It is not every day that a former student and now good friend gets engaged at the White House, but, on December 13, 2022, Rod popped the question to his partner of eight years, Alex, at the White House signing ceremony for the Respect for Marriage Act. It was great to see their tweet (of course a tweet) and then to read the Religion News Service story about their engagement.
For me, a member of the LGBTQ+ community, the day had double significance—not only did good friends become engaged, but now a federal statute requires states to recognize same-sex and interracial marriages. The act also invalidates the Defense of Marriage Act which had defined marriage as between “one man, one woman” and had permitted states to not recognize same-sex marriages performed in other states. Passage of the act was a positive note to end 2022.
And yet, many challenges remain in 2023. Despite the Respect for Marriage Act, should the Supreme Court overturn its Obergefell v. Hodges decision (2015) that established a federal constitutional right to marry someone of the same sex, then that right would be in question in 35 states that have either a state statute, a state constitutional amendment or both prohibiting same sex marriages. The Obergefell decision, decided by only a 5-4 majority, was authored by Justice Kennedy whose seat now is filled by Justice Gorsuch. There is at least one justice who thinks the Court should revisit Obergefell, namely Justice Thomas, who said as much in his concurrence in the Dobbs v. Jackson Women’s Health Organization decision which overturned the fifty-year precedent of Roe v. Wade.
The Court remains a focus for other reasons. The very same week that the House passed the final version of the Respect for Marriage Act the Court heard arguments in 303 Creative v. Elenis in which a Colorado web designer and evangelical Christian who does not support same sex marriage is arguing that she should not be required to design a wedding website for same sex couples because to do so would violate her freedom of speech. Colorado law prohibits businesses from discriminating against LGBTQ+ persons. Court observers predict that the conservative majority will side with the web designer.
And then there is the wave of state legislation and local school regulations targeting the rights of transgender and nonbinary persons. A Washington Post article noted that in 2022 more anti-transgender laws were proposed than in any other year, laws which would limit participation on school sports teams to use of bathrooms to gender-affirming medical care.
Maryland, however, continues to protect its transgender and non-binary youth. In February 2022, the House of Delegates Ways and Means Committee unfavorably reported out HB 757 also known as the “Save Women’s Sports Act” which would have barred transgender youth from participating on sports teams that reflected their gender identity and not their biological sex.
In May, our state enacted a law which requires private schools that receive state aid to not discriminate against students based on “race, ethnicity, color, religion, sex, age, national origin, marital status, sexual orientation, gender identity, or disability.”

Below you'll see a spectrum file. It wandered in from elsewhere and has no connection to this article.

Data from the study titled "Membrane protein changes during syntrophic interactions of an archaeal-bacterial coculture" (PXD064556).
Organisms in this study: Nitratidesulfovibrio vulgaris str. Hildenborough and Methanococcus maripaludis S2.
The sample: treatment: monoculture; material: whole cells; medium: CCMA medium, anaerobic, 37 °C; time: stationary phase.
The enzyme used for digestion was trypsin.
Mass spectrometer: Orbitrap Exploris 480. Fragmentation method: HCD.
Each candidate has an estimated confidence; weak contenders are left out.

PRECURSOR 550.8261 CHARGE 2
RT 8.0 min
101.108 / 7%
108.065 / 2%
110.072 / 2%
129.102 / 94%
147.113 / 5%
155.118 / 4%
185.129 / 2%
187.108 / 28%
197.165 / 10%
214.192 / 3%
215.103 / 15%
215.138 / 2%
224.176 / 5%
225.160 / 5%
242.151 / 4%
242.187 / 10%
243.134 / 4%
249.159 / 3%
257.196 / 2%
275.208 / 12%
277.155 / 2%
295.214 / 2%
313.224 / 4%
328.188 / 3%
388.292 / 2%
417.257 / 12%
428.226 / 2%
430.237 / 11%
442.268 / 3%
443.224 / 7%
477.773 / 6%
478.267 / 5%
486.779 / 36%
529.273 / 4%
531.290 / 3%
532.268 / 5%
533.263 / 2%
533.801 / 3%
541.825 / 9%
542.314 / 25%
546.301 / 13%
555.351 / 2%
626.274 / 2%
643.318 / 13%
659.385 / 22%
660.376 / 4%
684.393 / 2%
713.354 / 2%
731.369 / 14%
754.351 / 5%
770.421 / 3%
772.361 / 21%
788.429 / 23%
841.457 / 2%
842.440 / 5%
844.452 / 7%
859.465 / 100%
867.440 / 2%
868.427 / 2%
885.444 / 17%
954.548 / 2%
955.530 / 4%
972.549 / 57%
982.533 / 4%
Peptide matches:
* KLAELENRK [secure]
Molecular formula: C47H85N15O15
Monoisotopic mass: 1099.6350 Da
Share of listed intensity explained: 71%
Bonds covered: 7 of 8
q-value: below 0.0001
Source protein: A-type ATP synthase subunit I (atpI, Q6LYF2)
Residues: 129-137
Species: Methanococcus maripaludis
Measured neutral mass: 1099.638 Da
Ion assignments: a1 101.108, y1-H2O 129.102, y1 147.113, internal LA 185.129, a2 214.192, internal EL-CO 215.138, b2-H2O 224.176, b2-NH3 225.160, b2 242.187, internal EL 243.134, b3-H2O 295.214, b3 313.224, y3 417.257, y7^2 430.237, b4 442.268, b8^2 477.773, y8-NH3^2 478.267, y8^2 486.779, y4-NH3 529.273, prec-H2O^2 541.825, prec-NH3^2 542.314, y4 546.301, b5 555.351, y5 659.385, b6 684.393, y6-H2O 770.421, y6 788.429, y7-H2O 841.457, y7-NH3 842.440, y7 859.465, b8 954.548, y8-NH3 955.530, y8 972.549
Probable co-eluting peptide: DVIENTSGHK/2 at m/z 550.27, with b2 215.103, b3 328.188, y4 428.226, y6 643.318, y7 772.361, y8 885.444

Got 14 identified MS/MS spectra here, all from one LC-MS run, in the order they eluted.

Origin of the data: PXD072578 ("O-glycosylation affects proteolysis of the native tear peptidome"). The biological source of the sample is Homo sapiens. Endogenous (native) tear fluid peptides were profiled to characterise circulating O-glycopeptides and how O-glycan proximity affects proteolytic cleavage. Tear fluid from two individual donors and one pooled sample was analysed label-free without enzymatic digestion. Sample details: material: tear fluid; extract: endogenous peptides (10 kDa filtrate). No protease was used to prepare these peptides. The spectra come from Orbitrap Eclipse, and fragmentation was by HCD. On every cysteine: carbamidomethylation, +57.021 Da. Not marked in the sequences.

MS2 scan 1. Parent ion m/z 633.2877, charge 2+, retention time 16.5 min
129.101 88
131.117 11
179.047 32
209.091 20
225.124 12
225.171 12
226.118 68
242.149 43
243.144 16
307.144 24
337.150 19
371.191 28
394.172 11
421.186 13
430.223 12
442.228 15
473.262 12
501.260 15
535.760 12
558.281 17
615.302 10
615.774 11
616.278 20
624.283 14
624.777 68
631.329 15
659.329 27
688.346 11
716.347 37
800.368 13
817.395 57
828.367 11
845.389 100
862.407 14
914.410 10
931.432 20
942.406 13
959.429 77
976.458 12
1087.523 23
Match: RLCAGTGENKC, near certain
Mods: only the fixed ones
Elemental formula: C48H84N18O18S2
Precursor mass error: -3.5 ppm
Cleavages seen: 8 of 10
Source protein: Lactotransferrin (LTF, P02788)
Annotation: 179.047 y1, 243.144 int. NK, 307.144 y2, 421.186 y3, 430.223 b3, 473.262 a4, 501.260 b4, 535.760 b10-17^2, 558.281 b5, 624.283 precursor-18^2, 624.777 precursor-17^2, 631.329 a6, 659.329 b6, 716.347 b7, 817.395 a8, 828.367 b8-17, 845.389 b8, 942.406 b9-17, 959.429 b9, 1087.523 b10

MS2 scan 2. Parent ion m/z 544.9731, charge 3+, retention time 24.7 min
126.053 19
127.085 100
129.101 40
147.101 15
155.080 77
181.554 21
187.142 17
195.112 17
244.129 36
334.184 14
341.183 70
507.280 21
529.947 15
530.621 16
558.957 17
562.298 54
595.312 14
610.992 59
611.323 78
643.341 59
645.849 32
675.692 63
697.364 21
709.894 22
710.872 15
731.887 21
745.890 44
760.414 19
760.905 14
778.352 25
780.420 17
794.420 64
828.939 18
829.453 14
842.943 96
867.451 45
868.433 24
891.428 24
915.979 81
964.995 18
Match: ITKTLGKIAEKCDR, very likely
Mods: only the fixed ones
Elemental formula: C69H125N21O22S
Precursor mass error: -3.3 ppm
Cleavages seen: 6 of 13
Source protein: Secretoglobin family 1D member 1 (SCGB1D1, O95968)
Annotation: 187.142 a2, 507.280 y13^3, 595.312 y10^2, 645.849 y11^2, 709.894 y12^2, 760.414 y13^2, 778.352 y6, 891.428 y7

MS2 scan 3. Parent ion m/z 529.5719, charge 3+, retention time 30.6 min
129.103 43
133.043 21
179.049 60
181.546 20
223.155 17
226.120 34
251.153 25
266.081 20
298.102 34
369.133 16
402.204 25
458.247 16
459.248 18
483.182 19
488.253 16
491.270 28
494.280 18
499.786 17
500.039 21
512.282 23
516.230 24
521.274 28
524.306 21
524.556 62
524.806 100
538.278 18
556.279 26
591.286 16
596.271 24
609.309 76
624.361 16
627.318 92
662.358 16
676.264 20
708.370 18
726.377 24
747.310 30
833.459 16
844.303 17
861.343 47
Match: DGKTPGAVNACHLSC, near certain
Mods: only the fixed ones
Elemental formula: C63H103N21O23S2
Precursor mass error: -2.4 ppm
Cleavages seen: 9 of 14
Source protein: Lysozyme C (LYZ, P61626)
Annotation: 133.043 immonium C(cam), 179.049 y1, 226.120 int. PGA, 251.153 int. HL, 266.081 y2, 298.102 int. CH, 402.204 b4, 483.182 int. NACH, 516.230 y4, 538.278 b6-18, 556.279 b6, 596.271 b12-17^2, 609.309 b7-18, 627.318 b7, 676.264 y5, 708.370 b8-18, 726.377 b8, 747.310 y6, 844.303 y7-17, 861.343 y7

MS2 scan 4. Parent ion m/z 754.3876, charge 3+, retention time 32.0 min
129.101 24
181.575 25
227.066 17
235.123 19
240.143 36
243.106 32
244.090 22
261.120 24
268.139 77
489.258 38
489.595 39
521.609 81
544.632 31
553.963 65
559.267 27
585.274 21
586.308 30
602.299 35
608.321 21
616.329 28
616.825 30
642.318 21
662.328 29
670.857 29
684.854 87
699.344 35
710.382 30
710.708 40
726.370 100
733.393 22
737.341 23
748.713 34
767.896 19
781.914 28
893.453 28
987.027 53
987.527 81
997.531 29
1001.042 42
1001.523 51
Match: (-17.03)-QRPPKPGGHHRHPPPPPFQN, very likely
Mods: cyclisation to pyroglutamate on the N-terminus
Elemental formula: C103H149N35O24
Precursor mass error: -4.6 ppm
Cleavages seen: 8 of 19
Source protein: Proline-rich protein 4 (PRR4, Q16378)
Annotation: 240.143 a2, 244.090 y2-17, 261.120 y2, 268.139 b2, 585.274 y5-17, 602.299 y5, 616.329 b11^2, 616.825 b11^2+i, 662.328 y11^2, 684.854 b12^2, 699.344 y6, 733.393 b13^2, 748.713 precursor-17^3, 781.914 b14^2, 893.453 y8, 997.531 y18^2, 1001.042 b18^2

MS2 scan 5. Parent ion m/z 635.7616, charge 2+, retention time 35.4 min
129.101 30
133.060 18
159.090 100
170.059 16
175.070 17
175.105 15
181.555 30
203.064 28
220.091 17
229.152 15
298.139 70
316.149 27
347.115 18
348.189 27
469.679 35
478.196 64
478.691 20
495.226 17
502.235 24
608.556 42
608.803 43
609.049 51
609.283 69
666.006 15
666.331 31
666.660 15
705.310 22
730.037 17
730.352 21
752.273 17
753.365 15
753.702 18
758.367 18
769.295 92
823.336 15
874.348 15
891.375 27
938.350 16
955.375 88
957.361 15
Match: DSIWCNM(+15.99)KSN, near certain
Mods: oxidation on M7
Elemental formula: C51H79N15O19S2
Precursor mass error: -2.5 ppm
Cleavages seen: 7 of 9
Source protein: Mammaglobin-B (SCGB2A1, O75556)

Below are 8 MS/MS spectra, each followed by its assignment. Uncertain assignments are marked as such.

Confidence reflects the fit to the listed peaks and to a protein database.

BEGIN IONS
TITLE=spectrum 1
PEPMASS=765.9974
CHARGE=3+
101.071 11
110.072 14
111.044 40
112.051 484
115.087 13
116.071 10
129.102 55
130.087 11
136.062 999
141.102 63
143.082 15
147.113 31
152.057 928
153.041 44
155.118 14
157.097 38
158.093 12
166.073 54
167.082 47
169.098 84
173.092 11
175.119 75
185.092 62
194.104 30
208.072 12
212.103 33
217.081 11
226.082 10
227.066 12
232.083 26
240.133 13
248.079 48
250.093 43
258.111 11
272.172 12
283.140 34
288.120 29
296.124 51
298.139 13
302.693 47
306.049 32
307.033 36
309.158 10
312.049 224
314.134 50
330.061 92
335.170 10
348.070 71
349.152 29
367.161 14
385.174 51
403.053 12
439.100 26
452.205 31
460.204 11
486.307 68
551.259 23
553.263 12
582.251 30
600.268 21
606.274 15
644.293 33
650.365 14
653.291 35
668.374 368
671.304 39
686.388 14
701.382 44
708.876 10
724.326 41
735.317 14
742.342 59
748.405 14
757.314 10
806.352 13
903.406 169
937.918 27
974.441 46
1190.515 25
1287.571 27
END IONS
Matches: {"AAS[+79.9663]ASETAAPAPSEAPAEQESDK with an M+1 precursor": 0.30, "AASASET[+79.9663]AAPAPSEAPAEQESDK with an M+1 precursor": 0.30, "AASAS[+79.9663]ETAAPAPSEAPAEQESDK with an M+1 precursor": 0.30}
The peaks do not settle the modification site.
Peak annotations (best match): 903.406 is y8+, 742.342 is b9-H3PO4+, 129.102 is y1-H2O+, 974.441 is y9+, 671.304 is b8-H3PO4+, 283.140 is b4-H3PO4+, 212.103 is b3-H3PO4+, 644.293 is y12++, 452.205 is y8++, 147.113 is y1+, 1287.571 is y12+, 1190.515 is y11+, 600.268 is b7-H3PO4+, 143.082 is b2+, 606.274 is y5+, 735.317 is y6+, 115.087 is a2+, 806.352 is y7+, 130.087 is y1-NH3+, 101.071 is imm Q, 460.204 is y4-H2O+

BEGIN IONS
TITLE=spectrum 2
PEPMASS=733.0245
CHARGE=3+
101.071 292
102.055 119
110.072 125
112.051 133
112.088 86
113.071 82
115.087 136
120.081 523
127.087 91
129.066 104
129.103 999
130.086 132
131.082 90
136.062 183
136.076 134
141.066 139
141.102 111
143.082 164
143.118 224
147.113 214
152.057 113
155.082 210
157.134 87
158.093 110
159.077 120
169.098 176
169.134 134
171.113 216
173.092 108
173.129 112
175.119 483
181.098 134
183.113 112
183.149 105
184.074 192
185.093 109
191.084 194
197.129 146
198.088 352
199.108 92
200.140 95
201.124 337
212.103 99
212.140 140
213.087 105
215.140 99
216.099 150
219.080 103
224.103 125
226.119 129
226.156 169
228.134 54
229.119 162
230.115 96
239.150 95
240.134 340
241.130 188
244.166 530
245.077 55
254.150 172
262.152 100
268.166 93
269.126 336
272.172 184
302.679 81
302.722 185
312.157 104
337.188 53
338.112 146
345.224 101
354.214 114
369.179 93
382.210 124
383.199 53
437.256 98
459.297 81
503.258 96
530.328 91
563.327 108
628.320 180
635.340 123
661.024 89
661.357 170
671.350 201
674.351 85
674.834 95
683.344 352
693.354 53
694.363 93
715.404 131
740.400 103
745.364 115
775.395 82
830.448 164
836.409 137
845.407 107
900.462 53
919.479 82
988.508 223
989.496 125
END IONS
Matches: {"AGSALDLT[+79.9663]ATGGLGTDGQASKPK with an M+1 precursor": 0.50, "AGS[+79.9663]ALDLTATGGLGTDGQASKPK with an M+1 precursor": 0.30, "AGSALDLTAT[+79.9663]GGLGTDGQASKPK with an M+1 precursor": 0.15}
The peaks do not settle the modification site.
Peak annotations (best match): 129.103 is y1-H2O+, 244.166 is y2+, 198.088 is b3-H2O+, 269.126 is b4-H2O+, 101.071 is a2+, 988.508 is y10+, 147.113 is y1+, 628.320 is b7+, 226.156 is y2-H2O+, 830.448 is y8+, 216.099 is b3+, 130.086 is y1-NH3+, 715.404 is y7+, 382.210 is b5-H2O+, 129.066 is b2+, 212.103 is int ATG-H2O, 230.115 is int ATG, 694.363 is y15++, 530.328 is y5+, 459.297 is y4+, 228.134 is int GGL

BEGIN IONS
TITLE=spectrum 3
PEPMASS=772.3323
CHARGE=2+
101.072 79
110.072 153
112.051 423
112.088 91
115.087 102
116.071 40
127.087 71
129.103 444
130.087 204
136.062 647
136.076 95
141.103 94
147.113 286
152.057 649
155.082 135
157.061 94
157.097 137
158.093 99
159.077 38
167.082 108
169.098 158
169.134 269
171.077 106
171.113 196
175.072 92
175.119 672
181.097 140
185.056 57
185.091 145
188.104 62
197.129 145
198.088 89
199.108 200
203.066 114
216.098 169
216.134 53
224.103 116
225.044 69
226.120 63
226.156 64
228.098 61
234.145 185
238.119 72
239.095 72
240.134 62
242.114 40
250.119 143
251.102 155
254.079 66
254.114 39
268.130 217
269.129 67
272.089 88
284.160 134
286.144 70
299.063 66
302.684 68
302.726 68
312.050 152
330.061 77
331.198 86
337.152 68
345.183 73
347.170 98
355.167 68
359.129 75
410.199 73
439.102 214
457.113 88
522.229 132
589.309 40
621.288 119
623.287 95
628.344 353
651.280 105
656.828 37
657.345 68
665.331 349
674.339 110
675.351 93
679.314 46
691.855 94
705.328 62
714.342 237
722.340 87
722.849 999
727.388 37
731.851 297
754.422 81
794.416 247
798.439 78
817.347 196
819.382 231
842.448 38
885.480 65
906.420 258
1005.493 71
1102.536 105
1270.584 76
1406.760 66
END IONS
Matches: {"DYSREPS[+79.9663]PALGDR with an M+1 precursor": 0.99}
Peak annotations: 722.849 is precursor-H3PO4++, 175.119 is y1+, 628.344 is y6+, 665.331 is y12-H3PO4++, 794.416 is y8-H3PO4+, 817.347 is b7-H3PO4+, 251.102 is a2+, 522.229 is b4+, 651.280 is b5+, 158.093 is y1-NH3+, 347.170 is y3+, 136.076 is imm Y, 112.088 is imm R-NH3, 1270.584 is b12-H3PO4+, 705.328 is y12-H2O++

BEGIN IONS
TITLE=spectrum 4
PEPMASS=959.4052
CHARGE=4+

Even more sobering than laws that target trans and non-binary youth is the rate of suicide among LGBTQ+ youth. Just three days after the Respect for Marriage Act was signed Henry Berg-Bousseau, the 24-year-old, transgender son of Dr. Karen Berg, a Kentucky state senator , committed suicide. Henry had been a deputy press secretary for the Human Rights Campaign, an LGBT+ advocacy group. According to The Trevor Project’s 2022 National Survey on LGBTQ Youth Mental Health, “45% of LGBTQ youth considered attempting suicide in the past year” and “fewer than 1 in 3 transgender and nonbinary youth found their home to be gender-affirming.”
And the violence against the LGBTQ+ community continues. Right-wing militia groups, such as the Patriot Front, have targeted the LGBTQ+ community. This past June, thirty-one Patriot Front members were arrested in Coeur d’Alene, Idaho before they were going to interfere with a Pride Festival there. And, in November, at the Colorado Springs LGBT club, Club Q, an assumed haven for the LGBTQ community, five persons were gunned down, among them two transgender persons.
Safe havens are so important. I was encouraged to read that the three LGBTQ+ organizations at Washington College are active again after the effects of Covid on campus clubs. I hope that Kent County LGBTQ+ youth have safe havens where they can be who they are and be celebrated for who they are.
I began this piece with Rod and Alex. Let me end with them. On June 26, 2015, the three of us were outside the Supreme Court with hundreds of others, waiting to hear what the Court had decided in the Obergefell case. I had flown in from Spokane, Washington where I was teaching and was at the Court with a dear friend. I’ll never forget the cheers that erupted when the crowd learned of the outcome. It was a joyful moment. The signing of the Respect for Marriage Act on December 13 was also a joyful moment. Yes, much has changed for the better, but meanness and discrimination and violence continue. Much work remains to achieve full equality.
Kathryn Lee (Ph.D., J.D.), is the former chair of the Political Science Department and Director of the Women’s and Gender Studies Program at Whitworth University in Spokane, WA. Kathryn was recently profiles in the New Yorker which can be read here. She retired to Chestertown last July.